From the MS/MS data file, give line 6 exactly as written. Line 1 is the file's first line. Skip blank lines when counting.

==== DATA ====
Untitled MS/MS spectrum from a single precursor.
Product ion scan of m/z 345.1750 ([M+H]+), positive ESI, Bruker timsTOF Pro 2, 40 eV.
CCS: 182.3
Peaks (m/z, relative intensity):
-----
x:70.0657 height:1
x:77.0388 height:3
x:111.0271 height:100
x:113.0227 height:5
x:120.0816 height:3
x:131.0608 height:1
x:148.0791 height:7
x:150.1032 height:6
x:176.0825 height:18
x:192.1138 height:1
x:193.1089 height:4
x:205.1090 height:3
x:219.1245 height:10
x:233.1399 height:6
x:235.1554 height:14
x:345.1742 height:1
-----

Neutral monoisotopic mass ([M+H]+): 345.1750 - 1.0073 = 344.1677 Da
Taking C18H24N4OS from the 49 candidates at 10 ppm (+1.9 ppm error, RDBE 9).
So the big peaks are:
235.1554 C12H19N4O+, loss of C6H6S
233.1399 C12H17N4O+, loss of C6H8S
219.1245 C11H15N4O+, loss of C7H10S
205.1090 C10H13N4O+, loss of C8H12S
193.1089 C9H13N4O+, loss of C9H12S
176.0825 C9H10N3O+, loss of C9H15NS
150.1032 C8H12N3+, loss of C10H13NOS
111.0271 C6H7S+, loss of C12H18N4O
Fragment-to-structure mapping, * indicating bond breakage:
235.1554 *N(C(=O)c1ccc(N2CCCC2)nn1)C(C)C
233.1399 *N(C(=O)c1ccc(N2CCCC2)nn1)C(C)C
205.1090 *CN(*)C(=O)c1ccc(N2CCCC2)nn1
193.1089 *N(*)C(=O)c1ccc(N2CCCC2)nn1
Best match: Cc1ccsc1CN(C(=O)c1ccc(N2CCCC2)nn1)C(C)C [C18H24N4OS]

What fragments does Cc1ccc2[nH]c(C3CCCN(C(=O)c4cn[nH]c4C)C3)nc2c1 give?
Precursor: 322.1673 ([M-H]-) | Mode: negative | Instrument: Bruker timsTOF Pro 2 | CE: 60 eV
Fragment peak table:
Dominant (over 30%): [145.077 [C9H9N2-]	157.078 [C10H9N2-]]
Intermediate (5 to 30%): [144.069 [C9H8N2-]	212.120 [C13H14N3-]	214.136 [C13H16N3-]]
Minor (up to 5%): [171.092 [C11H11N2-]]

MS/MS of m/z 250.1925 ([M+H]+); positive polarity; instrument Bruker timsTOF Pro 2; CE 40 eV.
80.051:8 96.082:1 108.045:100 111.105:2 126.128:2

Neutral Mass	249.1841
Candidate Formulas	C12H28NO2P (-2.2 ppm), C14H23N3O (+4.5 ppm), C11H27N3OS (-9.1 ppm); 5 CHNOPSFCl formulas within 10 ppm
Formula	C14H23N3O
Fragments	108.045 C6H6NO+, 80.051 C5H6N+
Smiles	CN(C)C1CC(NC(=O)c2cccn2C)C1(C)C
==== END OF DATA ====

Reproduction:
x:70.0657 height:1